Originally, earth was written in lowercase and, from early Middle English, its definite sense as "the globe" was expressed as the earth. By early Modern English, many nouns were capitalized and the earth became (and often remained) the Earth, particularly when referenced along with other heavenly bodies. More recently, the name is sometimes simply given as Earth, by analogy with the names of the other planets. House styles now vary: Oxford spelling recognizes the lowercase form as the most common, with the capitalized form an acceptable variant. Another convention capitalizes Earth when appearing as a name (e.g. "Earth's atmosphere") but writes it in lowercase when preceded by the (e.g. "the atmosphere of the earth"). It almost always appears in lowercase in colloquial expressions such as "what on earth are you doing?"
Composition and structure
The shape of the Earth approximates an oblate spheroid, a sphere flattened along the axis from pole to pole such that there is a bulge around the equator. This bulge results from the rotation of the Earth, and causes the diameter at the equator to be 43 kilometres (27 mi) larger than the pole-to-pole diameter. Thus the point on the surface farthest from the Earth's center of mass is the Chimborazo volcano in Ecuador. The average diameter of the reference spheroid is about 12,742 kilometres (7,918 mi), which is approximately 40,000 km/π, as the meter was originally defined as 1/10,000,000 of the distance from the equator to the North Pole through Paris, France.
Local topography deviates from this idealized spheroid although on a global scale these deviations are small compared to the Earth's radius: The maximum deviation of only 0.17% is at the Mariana Trench (10911 m below local sea level), while Mount Everest (8,848 m above local sea level) represents a deviation of 0.14%. If Earth were shrunk to the size of a cue ball, some areas of Earth such as mountain ranges and oceanic trenches would feel like small imperfections, while most of the planet, including the Great Plains and the Abyssal Plains, would actually feel smoother than a cue ball. Due to the equatorial bulge, the surface locations farthest from the Earth's center are the summits of Mount Chimborazo in Ecuador and Huascarán in Peru.
The mass of the Earth is approximately 5.97×1024 kg. It is composed mostly of iron (32.1%), oxygen (30.1%), silicon (15.1%), magnesium (13.9%), sulfur (2.9%), nickel (1.8%), calcium (1.5%), and aluminium (1.4%), with the remaining 1.2% consisting of trace amounts of other elements. Due to mass segregation, the core region is believed to be primarily composed of iron (88.8%), with smaller amounts of nickel (5.8%), sulfur (4.5%), and less than 1% trace elements.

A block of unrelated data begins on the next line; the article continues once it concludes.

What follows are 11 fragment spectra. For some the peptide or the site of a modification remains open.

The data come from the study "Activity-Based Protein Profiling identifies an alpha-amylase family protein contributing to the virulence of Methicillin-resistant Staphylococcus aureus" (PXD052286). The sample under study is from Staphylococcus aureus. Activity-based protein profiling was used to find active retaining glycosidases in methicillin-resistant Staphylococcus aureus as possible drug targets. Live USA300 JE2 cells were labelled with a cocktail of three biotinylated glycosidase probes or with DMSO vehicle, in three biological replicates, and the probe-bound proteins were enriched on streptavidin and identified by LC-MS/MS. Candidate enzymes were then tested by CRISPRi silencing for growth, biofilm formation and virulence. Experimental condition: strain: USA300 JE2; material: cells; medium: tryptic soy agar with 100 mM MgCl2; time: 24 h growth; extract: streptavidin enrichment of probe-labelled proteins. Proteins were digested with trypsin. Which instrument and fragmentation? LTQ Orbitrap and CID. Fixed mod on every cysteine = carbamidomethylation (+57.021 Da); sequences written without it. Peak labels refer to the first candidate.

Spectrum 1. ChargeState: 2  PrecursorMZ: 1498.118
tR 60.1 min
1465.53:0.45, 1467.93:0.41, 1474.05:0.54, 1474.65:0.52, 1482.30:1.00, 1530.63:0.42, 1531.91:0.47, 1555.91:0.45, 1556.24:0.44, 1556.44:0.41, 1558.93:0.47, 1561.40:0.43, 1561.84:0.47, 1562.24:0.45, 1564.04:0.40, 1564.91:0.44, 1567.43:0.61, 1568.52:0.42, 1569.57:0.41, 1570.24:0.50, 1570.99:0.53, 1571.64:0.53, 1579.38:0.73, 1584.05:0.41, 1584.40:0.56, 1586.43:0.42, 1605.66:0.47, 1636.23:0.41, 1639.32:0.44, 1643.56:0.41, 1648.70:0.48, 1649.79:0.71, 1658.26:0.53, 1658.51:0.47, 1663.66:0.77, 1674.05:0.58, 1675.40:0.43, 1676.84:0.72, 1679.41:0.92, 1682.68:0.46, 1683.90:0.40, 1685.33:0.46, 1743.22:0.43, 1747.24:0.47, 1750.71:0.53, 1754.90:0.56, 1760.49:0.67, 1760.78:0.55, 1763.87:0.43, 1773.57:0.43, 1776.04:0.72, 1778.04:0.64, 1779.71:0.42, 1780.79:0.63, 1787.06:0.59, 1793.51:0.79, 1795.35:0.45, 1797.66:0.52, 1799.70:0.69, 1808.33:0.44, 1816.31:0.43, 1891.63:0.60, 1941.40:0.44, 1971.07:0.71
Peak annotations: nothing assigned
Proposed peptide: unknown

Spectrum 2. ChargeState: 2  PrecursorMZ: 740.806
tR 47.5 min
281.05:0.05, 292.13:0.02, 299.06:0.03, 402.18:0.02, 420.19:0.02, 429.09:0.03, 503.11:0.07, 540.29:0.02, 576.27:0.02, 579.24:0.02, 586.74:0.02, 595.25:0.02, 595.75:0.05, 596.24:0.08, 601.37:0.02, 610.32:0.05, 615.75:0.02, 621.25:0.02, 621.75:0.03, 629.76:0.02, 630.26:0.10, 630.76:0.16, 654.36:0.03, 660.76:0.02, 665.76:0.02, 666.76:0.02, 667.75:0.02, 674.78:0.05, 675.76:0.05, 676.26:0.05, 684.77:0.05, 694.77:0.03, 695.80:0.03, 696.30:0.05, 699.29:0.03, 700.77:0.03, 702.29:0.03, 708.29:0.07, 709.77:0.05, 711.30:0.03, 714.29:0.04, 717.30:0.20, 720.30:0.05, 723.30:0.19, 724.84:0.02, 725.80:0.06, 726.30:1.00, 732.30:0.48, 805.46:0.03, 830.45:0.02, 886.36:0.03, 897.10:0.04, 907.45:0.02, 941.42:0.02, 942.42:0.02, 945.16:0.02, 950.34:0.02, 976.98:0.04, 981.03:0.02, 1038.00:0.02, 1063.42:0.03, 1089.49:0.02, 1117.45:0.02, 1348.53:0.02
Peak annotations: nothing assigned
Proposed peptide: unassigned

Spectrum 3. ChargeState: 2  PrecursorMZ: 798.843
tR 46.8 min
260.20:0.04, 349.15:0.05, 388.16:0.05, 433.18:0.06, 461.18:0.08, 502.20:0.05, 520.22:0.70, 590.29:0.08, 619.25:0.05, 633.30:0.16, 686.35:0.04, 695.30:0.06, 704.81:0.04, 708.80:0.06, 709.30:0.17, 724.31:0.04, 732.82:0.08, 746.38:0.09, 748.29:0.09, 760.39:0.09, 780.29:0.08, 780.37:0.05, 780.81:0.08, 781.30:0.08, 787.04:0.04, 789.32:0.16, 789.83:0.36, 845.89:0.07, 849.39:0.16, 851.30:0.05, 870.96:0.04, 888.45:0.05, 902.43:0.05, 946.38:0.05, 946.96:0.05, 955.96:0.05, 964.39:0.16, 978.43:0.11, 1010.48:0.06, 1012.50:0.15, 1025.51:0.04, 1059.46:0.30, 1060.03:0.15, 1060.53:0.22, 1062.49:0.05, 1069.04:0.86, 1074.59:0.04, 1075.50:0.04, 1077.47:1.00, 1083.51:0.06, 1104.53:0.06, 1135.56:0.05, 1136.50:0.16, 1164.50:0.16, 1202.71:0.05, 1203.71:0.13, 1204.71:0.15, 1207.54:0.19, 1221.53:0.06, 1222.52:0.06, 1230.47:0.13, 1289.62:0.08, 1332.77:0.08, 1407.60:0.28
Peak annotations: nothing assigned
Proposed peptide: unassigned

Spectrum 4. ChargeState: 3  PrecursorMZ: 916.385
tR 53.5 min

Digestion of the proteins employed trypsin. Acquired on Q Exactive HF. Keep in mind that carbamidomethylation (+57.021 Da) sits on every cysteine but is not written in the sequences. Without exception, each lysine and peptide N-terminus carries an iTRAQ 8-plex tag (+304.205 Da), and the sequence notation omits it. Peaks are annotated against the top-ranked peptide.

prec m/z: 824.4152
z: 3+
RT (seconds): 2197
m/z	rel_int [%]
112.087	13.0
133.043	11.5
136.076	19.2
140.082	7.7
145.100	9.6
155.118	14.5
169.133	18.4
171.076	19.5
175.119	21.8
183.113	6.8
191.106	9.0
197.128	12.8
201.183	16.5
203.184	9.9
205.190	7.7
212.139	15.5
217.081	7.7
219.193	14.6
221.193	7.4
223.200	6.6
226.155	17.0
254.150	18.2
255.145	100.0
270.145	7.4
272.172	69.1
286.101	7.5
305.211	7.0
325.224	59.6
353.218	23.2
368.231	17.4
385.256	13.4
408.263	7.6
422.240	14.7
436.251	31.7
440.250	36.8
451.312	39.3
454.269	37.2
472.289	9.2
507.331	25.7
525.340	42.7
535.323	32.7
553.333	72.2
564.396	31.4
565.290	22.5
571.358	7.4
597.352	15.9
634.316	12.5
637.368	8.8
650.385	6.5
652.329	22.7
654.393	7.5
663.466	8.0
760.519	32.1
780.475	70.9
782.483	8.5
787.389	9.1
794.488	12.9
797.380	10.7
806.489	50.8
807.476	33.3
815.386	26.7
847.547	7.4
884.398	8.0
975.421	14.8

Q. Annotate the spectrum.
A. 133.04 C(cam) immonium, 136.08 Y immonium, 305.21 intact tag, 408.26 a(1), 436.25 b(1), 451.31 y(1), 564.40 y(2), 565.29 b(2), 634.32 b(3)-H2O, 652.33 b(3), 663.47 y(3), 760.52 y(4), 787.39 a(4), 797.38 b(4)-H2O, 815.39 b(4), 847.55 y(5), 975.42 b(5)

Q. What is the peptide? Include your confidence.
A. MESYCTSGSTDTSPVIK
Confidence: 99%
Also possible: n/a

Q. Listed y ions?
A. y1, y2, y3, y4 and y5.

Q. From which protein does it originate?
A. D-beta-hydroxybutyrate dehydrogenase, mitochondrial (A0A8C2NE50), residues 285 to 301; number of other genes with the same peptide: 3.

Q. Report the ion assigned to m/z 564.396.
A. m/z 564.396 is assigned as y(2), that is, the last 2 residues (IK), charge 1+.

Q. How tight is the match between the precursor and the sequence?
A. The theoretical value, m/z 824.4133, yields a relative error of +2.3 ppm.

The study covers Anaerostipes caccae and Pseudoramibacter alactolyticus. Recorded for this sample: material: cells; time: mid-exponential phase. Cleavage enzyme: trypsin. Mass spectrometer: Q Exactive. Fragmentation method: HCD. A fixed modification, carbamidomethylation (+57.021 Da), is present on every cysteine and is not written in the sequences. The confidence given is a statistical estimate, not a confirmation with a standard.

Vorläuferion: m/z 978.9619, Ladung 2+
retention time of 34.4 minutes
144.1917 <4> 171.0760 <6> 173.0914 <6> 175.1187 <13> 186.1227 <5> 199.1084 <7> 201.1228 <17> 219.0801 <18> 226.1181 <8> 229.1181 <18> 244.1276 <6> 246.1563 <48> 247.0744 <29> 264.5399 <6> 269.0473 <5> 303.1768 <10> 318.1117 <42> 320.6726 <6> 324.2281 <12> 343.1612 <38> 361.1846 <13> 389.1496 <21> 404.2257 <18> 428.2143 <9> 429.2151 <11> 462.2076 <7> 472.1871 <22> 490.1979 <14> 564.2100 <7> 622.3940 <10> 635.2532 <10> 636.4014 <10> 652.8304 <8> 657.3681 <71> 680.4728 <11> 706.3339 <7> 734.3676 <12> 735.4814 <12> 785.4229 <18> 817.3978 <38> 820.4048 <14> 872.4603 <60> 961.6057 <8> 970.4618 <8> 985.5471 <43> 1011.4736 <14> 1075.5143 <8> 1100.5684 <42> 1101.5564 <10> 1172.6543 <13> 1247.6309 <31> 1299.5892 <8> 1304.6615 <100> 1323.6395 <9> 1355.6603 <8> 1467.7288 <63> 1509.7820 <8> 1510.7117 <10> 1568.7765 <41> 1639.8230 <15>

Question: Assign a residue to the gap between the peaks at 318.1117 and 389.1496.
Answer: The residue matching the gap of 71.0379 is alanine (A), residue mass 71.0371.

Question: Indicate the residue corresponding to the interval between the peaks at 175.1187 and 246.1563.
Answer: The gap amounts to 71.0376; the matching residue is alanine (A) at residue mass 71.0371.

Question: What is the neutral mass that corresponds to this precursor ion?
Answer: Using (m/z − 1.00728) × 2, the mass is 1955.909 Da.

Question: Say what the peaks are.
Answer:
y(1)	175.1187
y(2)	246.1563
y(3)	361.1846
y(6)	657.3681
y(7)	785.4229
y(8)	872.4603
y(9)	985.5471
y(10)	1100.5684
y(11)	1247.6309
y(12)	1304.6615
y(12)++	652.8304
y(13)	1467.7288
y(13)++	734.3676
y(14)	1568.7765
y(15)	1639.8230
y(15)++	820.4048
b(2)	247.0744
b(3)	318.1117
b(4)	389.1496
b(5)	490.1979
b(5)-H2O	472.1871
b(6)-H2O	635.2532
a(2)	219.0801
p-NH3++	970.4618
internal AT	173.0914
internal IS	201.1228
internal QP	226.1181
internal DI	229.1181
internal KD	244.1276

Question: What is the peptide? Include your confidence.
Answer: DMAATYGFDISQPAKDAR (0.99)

The geochemist F. W. Clarke calculated that a little more than 47% of the Earth's crust consists of oxygen. The more common rock constituents of the crust are nearly all oxides; chlorine, sulfur and fluorine are the important exceptions to this and their total amount in any rock is usually much less than 1%. The principal oxides are silica, alumina, iron oxides, lime, magnesia, potash and soda. The silica functions principally as an acid, forming silicates, and all the commonest minerals of igneous rocks are of this nature. From a computation based on 1,672 analyses of all kinds of rocks, Clarke deduced that 99.22% were composed of 11 oxides (see the table at right), with the other constituents occurring in minute quantities.
The Earth's interior, like that of the other terrestrial planets, is divided into layers by their chemical or physical (rheological) properties, but unlike the other terrestrial planets, it has a distinct outer and inner core. The outer layer of the Earth is a chemically distinct silicate solid crust, which is underlain by a highly viscous solid mantle. The crust is separated from the mantle by the Mohorovičić discontinuity, and the thickness of the crust varies: averaging 6 km (kilometers) under the oceans and 30-50 km on the continents. The crust and the cold, rigid, top of the upper mantle are collectively known as the lithosphere, and it is of the lithosphere that the tectonic plates are comprised. Beneath the lithosphere is the asthenosphere, a relatively low-viscosity layer on which the lithosphere rides. Important changes in crystal structure within the mantle occur at 410 and 660 km below the surface, spanning a transition zone that separates the upper and lower mantle. Beneath the mantle, an extremely low viscosity liquid outer core lies above a solid inner core. The inner core may rotate at a slightly higher angular velocity than the remainder of the planet, advancing by 0.1–0.5° per year.